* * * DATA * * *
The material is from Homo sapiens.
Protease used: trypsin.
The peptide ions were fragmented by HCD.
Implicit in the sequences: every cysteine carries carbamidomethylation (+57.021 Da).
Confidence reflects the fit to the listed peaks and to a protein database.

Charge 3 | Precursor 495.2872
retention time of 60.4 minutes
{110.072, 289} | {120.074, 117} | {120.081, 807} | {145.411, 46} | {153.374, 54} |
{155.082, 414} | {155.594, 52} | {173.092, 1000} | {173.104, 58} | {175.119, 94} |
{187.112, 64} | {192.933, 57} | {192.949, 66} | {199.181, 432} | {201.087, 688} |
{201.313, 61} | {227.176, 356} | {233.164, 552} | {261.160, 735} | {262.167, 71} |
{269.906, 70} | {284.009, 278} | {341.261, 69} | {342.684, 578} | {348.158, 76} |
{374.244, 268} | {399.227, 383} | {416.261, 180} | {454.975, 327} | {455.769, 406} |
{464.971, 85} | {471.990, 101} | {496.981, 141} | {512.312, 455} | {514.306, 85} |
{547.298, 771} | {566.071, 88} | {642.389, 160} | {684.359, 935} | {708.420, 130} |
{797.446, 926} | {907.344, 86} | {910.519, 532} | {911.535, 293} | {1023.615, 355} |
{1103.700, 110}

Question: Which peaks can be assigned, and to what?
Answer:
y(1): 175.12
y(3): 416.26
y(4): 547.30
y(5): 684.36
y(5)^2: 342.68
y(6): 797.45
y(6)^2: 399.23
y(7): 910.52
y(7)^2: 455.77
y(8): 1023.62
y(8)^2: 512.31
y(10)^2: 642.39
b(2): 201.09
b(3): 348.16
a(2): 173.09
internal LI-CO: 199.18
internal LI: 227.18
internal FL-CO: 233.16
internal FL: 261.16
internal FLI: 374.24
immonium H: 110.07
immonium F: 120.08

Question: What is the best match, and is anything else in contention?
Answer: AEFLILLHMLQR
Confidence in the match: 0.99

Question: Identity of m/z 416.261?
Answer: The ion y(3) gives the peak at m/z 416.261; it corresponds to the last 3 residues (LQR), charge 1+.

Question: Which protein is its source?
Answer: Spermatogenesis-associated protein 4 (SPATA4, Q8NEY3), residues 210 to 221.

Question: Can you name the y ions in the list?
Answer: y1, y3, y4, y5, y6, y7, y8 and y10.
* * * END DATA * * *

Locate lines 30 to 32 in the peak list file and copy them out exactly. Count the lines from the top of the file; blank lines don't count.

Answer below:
y(8)^2: 512.31
y(10)^2: 642.39
b(2): 201.09